How To Survive a Plague: The Inside Story of How Citizens and Science Tamed AIDS

It has been more than 20 years since the introduction of the first-generation antiretroviral therapy (ART), the drug cocktail thathow to survive transformed AIDS from a plague into a manageable, chronic infection. The passage of time has allowed David France to produce what will likely be the definitive first-hand account of how the AIDS epidemic ravaged New York’s gay commu­nity and how that community organized in response. The book and accompanying award-win­ning documentary present the painful progress from the disease’s recognition in the early 1980s to the scrambled push to get the newly discovered drugs approved and released in 1994, documenting the diverse community responses this progress received.

Here are the heroes and the villains: the selfless dedication of lay researchers who challenged and provoked the scientific community, the physicians and caregivers who struggled with fear and ignorance while managing impossible caseloads and the oppor­tunists who placed self-aggrandizement above the lives of those dying around them. France infuses their stories with courage, pathos and a deep humanity, punctuated by T-cell counts and viral loads. For the first time in history, patients joined in the search for their salvation. And this, according to France, is how to survive a plague.

At the heart of the story is New York’s chapter of ACT UP. Formed amid the fear and frustration at the failure of govern­ment institutions to react effectively to the disease, ACT UP’s highly theatrical and often sensational protests raged against big pharma, the CDC, the FDA and the Catholic church, as well as the politicians and media who ignored the crisis or pronounced it God’s wrath on homosexuals.

Now, 20 years into the treatment era, with ART drugs readily prescribed to sexually active, HIV-negative people as pre-exposure prophylaxis to prevent infection and with gay sex not quite the political scare button it once was, France takes a long look back and affords us the opportunity to review some of the more difficult and contentious issues that were, and to some degree remain, so divisive.

In their early struggles to under­stand the disease, members of the gay community were reluctant to surrender their newfound sexual freedom to prac­tice anal sex in the bathhouses of major cities. There was an unwillingness to accept the idea that AIDS was caused by a pathogen transmitted during sex and a refusal to believe that the appearance of AIDS was related to the change in the number and nature of their sexual encounters. Today, we can perhaps be more objective in recognizing that gay liberation and the resulting increase in unprotected anal sex effectively opened a transmission pathway for the virus, a virus that may have existed peripherally in Western society for decades but was prevented from widespread transmis­sion by the social prohibition on gay penetrative sex. France presents both sides of the argument, but few today will argue that closing the bathhouses and adopting safer sex guidelines was the wrong thing to do. The desire to safeguard our personal right to sex on our own terms had to be put aside to slow the disease’s progression.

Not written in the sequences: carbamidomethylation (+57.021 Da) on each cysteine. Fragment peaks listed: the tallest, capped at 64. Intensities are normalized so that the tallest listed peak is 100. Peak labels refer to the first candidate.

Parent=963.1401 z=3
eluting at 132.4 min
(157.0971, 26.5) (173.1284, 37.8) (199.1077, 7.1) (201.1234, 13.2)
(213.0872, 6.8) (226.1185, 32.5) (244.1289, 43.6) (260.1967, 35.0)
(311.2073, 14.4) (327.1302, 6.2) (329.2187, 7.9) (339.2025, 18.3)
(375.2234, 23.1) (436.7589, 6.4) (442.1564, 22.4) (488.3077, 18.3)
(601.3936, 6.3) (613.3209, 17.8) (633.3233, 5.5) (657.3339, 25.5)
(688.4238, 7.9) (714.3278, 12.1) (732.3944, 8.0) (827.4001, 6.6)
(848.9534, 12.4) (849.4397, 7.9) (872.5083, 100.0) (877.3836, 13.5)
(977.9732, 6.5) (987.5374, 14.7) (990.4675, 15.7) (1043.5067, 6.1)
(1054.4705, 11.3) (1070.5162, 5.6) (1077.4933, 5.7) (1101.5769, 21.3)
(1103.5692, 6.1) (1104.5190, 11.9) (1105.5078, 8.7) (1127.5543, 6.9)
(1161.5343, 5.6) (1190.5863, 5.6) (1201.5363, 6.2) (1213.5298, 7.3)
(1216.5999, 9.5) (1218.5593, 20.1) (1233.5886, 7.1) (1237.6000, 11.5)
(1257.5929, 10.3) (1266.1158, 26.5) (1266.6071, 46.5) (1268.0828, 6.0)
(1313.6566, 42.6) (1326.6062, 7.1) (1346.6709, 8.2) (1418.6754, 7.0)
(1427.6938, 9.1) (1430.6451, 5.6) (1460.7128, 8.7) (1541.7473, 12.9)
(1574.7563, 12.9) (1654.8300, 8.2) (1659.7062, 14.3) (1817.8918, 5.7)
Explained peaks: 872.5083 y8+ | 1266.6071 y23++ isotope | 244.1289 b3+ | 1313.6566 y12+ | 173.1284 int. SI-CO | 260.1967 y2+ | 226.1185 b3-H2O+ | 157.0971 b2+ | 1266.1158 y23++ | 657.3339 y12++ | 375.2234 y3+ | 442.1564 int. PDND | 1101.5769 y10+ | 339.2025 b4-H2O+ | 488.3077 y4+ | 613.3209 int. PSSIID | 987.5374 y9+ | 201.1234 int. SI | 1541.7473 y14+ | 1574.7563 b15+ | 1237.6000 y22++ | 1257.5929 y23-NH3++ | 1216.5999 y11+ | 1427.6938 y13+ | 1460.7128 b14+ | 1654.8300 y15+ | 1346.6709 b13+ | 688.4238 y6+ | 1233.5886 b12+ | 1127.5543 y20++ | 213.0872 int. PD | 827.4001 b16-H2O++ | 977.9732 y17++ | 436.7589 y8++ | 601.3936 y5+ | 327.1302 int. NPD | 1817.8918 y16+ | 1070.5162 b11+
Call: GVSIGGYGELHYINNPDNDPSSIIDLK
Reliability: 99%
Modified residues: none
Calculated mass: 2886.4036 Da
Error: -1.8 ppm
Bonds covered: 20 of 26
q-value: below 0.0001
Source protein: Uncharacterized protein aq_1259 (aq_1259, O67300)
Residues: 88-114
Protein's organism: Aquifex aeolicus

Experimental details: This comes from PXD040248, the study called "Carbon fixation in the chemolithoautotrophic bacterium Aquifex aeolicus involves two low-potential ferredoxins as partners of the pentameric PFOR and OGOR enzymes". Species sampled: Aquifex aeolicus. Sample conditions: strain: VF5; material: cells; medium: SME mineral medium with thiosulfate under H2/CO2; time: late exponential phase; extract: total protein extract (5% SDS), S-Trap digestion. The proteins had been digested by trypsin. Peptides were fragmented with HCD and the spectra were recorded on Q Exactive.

A long-standing controversy within ACT UP centered on the ef fect iveness of some of the organization’s tact ics. France is squarely on the side of ACT UP. His “warts and all” accounts of the fractious meetings in which difficult personali­ties (notable in this regard is the play­wright Larry Kramer) fight to control the direction of an organization that is intrinsically suspicious of authority are some of of time, money and energy to raise public awareness, redefine patient advocacy and change the way drug trials were conducted. Their heroism shines through every page of the book; however, France also recount s a meet ing in November 1991 when inf ight ing and factionalism were causing ACT UP to fall apart. Prominent member Mark Harrington questioned the organization’s tactics and effective­ness: “There is a group of people in ACT UP who are stuck with a set of tactics devised in the seventies that are essen­tially separatist in nature, and totally irrelevant to our work in the scientific and research infrastructure.… And we have to accept the ambiguity that comes with that and to realize that we have just as much potential to do harm as any greedy researcher. We will kill people with AIDS too, just like we say they can.” While there is little value in imagining what if ACT UP had used a less confron­tational approach, this should serve as a worthwhile caution for today’s activ­ists as they assail the social plagues society currently faces.

In a surprisingly sad epilogue, France again uses the wisdom of hind­sight to briefly look at what happened to some of the surviving characters in the years following the end of the plague. While some continued working in the field and made important con­tributions in the fight against AIDS (notably in Africa), others drifted into addiction and suicide. I was struck by the story of Derek Link, who had tes­tified before Congress as a person with HIV and famously demanded “HIV neg­atives get out of our way.” It transpired that he had never had the disease. He had fabricated his case history in order to be part of something important, something bigger than himself. It is sad, though perhaps not surprising, that many find purpose and meaning in an epic life or death struggle only to find themselves exposed and empty when the crisis has passed. Surviving a plague does not stop with the plague’s end.


How To Survive a Plague: The Inside Story of How Citizens and Science Tamed AIDS
David France
(Knopf, 2016, 640 pp)
978-0307700636, $30.00

John Callaghan is an occasional writer, a lifelong learner and an inveterate do-gooder who lives in San Francisco with his husband and his cat.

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